We have not addressed in detail what constitutes "significant further proceedings." In In re Commercial Contractors, Inc., the case was remanded to the bankruptcy court for de novo hearings which constituted significant further proceedings. Recently in Coats State Bank v. Grey, 902 F.2d 1479 (10th Cir. 1990), we held that a remand for additional findings of fact concerning the dispositive issue in the case was a remand for "significant further proceedings." Courts in other circuits have attempted to clarify what is meant by this phrase. Some have held that significant further proceedings occur when the bankruptcy court undertakes more than a mere "ministerial" duty, see M.S.V., Inc. v. Bank of Boston (In re M.S.V., Inc.), 892 F.2d 5, 6 (1st Cir. 1989), or its activities involve the " 'exercise of considerable judicial discretion' ", see Schneider v. United States Dept. of Agric. (In re Schneider), 873 F.2d 1155, 1157 (8th Cir. 1989) (citation omitted). When the matters on remand are " 'unlikely either to generate a new appeal or to affect the issue that the disappointed party wants to raise on appeal from the order of remand,' " see Kellogg v. United States Dept. of Energy (In re Compton), 889 F.2d 1104, 1107 (Temp.Emer. Ct. App. 1989) (citation omitted), the district court's decision is considered final.
In the few cases permitting an appeal despite a remand, the matters to be decided by the bankruptcy court have been computational, often involving the calculation of statutory interest or damages. See, e.g., United States Trustee v. Prines (In re Prines), 867 F.2d 478, 481 (8th Cir. 1989) (remand for award of statutory interest). But see In re Schneider, 873 F.2d at 1157 (remand for calculation of proper fixed interest rate prevents finality); In re Gould & Eberhart Gear Mach. Corp., 852 F.2d 26, 29 (1st Cir. 1988). In other cases, courts have allowed an appeal by finding that the matters on remand constituted a separate "judicial unit," thereby enabling the appeal of a distinct, unrelated matter. See, e.g., In re F/S Airlease II, Inc., 844 F.2d 99, 104-05 (3d Cir. 1988) (appeal of broker's appointment under Sec. 327(a) proper notwithstanding remand for determination of his compensation); In re Morse Elec. Co., 805 F.2d 262, 265 (7th Cir. 1986) (determination of validity of claim a final order, even though priority and amount of claim to be decided on remand). This view, however, is inconsistent with our view of the concept of finality. See In re Magic Circle Energy Corp., 889 F.2d at 953 (adhering to the "traditional view" that the district court's decision must end the litigation and leave nothing to be done but to execute the judgment).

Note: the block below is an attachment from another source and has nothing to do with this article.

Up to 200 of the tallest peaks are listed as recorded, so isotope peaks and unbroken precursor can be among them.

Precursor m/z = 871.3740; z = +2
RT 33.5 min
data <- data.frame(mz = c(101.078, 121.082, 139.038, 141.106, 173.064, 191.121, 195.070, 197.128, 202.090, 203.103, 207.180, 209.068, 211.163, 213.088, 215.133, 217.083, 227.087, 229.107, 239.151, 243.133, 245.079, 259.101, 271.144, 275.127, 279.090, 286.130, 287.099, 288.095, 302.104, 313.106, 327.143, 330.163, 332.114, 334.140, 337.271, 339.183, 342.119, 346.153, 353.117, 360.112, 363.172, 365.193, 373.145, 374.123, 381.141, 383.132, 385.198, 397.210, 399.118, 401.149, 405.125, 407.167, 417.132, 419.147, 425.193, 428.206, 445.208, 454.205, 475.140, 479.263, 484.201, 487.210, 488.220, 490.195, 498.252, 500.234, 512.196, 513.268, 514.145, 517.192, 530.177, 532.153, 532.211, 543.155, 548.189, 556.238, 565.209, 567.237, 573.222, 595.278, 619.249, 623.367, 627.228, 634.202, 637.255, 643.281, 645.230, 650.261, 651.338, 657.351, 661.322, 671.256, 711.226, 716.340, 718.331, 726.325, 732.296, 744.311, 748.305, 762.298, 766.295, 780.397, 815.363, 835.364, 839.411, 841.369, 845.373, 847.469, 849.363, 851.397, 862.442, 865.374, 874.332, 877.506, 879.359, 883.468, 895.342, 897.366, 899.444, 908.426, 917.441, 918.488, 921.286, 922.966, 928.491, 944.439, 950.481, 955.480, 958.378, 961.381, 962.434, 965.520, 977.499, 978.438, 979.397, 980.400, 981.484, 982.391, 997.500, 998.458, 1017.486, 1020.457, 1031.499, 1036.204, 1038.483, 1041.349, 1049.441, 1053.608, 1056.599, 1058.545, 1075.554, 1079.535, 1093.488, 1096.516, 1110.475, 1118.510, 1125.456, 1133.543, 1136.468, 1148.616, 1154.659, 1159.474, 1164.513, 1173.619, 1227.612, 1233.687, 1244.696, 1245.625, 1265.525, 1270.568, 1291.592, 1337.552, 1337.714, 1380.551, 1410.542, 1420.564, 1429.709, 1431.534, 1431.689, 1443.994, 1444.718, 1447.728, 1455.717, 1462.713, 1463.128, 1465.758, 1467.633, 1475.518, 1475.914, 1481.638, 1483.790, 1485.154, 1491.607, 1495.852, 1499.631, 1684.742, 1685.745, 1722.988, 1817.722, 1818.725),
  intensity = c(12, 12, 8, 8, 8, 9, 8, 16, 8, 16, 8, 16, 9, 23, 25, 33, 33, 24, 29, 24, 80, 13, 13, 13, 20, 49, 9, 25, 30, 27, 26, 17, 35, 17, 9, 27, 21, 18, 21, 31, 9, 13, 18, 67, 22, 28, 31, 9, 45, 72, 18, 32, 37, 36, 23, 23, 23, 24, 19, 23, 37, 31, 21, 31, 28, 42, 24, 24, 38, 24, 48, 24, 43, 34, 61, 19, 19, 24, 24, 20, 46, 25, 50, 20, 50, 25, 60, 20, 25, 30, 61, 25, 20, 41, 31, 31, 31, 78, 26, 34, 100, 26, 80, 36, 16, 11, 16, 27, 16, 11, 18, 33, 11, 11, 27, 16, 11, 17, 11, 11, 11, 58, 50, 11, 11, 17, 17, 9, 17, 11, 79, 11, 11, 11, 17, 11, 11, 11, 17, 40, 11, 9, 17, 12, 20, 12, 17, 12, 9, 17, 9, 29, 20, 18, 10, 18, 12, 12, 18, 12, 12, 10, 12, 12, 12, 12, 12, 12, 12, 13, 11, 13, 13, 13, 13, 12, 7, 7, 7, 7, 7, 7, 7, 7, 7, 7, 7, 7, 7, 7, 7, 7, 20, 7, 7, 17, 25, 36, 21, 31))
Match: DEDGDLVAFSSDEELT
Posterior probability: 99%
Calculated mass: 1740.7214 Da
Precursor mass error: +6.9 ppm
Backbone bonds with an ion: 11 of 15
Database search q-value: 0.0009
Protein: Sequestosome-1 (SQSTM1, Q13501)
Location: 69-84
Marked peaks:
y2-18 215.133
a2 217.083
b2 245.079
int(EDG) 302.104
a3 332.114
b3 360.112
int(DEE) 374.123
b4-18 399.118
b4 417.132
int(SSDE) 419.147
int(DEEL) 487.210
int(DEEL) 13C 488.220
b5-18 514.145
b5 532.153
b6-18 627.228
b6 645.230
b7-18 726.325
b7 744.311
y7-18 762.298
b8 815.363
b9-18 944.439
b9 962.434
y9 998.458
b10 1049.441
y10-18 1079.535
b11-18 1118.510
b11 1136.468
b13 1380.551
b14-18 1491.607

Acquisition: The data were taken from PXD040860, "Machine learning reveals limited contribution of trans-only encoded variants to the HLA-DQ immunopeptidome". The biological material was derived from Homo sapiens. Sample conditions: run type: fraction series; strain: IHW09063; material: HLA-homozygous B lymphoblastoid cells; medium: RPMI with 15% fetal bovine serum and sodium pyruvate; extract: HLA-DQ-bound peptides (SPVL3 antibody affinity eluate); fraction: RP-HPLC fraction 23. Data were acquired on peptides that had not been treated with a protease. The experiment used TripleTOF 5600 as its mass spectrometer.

In this case, the district court remanded to the bankruptcy court for a determination of the amount of the Anderson Brothers' claim. To make this finding, the bankruptcy court was also required to consider whether there were other customers of Bucyrus who could assert a similar claim to the funds in Bucyrus' bank account. These are more than mere "ministerial" computations involving little judicial discretion. Moreover, the bank is appealing the bankruptcy court's decision on remand as part of this appeal, further indicating the issues on remand were significant. Given that these proceedings involved considerable factfinding and involved an issue later appealed by the bank, we conclude that the matters on remand constituted "significant further proceedings," and that this appeal was premature.
There is another problem that precludes jurisdiction in this case. The district court's decision was entered on June 13, 1988. Yet the bank did not file its notice of appeal of this decision until January 3, 1989, after the bankruptcy court entered its decision on remand and well outside of the thirty-day filing period. See Fed. R. App. P. 4(a) (1). Since the timely filing of a notice of appeal is mandatory and jurisdictional, National City Bank v. 6 & 40 Inv. Group, Inc. (In re 6 & 40 Inv. Group, Inc.), 752 F.2d 515, 515 (10th Cir. 1985), the appeal is untimely and must be dismissed.
The bank argues, however, that the district court's decision was not final until the bankruptcy court entered its decision on remand on December 12, 1988. Again, accepting this argument as true, this appeal is still defective. If the district court's June 13, 1988 decision was not final because significant further proceedings remained on remand, the proper procedural course for the bank is to appeal the bankruptcy court's decision on remand to the district court first. Then, if the district court rules unfavorably, the bank could appeal to this court. See generally, In re Compton Corp., 889 F.2d at 1109.
Instead, the bank has directly appealed the bankruptcy court's adverse decision on remand to the court of appeals. This is improper under 28 U.S.C. § 158(d). That statute limits the jurisdiction of the courts of appeal to final decisions of the district court or a bankruptcy appellate panel. There is no provision for direct appeal of a bankruptcy court decision to the court of appeals. For all the reasons discussed above, this appeal is dismissed for lack of jurisdiction.
Honorable John L. Kane, Jr., United States Senior District Judge for the District of Colorado, sitting by designation
At oral argument the court was advised that the bank indeed did file a notice of appeal with the district court as a hedge and that the district court has stayed proceedings on that appeal until we decide the questions before us